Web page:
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Legg unveils new belt line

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Legg's Christoph Seeger (right) talks with visitors at NIBA—The Belting Association's annual convention, held in Seattle, Sept. 24-27.

SEATTLE—Legg Co. has come out with a new line of U.S. manufactured belts and a new program to support the line that's aimed at less demanding applications.

Called Flex-Legg, the line and the program were unveiled at NIBA—The Belting Association's annual convention, held in Seattle, Sept. 24-27. The belts will be manufactured at Legg's plant in Halstead, Kan.

Flex-Legg meets RMA2 standards, and the line is available in five dimensions with a safety factor of 10:1, company officials said during the firm's hospitality night.

Less demanding applications targeted for the new line include conveyor belts for sand and gravel, according to Christoph Seeger, market director for ContiTech Conveyor Belt North America.

Most companies have been going to China to get similar belts until now, he said, but with Legg producing them in the U.S. that could change quickly.

Legg, which was founded in 1939 and is now part of ContiTech A.G.'s conveyor belt group of companies, primarily makes belts for a range of segments, including the agricultural, industrial and specialty sectors.

“Legg is committed to providing a high quality product to the belting industry and has worked diligently to come up with a standard program for this type of application,” Seeger said.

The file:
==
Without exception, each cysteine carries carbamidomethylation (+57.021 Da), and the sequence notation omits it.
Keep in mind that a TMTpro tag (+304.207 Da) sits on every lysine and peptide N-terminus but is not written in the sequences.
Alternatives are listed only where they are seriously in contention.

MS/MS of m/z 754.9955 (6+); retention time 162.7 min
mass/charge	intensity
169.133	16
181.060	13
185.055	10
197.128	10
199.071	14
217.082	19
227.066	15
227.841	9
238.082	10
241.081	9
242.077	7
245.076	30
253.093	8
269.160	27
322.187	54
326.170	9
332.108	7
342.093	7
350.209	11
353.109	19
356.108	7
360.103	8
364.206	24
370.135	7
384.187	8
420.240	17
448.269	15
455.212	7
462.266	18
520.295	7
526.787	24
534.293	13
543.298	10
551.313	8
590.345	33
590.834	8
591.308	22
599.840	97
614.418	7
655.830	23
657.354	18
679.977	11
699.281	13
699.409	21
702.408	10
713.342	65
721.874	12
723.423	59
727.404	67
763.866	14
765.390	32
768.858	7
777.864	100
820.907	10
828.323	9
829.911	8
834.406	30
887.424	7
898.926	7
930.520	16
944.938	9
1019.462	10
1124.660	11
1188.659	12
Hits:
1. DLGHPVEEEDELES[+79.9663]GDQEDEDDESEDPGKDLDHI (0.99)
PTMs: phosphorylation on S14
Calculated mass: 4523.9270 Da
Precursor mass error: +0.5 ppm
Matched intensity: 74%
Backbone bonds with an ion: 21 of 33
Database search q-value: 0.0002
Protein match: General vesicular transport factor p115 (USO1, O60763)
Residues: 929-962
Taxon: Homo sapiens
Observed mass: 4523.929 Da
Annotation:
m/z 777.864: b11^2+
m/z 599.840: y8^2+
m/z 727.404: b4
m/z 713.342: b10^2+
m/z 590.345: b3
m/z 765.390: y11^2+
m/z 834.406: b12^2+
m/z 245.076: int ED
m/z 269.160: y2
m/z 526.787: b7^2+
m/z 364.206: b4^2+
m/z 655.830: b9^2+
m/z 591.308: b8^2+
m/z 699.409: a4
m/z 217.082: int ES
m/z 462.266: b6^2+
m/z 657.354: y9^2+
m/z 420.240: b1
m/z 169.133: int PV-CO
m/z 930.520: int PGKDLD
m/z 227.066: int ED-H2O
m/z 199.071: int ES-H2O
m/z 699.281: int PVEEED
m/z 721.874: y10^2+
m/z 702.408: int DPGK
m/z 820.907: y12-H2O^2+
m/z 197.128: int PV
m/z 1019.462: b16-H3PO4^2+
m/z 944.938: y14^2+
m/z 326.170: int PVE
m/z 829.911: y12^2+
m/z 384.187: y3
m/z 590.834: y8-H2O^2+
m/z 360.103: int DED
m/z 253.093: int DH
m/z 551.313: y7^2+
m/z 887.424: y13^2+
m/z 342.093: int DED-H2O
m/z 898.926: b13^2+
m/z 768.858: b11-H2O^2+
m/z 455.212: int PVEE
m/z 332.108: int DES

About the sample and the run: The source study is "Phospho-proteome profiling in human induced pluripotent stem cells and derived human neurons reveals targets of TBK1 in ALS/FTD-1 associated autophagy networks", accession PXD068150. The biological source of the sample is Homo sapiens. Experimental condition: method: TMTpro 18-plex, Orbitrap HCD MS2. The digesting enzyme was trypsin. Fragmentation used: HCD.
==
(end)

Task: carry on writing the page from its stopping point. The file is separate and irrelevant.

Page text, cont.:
“We believe that our customers will like the new program because it is made in the U.S.,” he said.

He said the Flex-Legg offering can be slit and shipped to customers within two business days and can be cut to standard widths, as opposed to master rolls of 72 inches as the Chinese are doing, for easier ordering.

That will give customers more flexibility and eliminate the need to carry much inventory for that type of belting, he said.

“I strongly believe we can bring back some belt manufacturing to the U.S. that previously was handled in China,” Seeger said. “We could have produced the belts in China, but decided against it.”

Flex-Legg is a better belt than those made by the company's competitors, he said. It has a lower skim but higher than those made in China, he added, “so there are many advantages. I strongly believe we can make this line in the U.S. and that it will do well.”

Belts in the line could cost about 10 percent more than those made in Asia, depending on the volume purchased, he said, but they are higher quality products.

Legg also has come out with Legg-Wall steep angle conveyor belts and a program to support the line. The new line's portfolio of corrugated sidewall belts, used for transport of bulk goods, features high quality, long-term, high incline conveying systems, the company said.

Prime benefits of the belts include saving space by conveying at inclines, providing high stability while allowing good longitudinal flexibility, the firm said, adding that standard belts offer two special cross rigid fabrics.

For heavy duty applications, construction with steel breakers is available.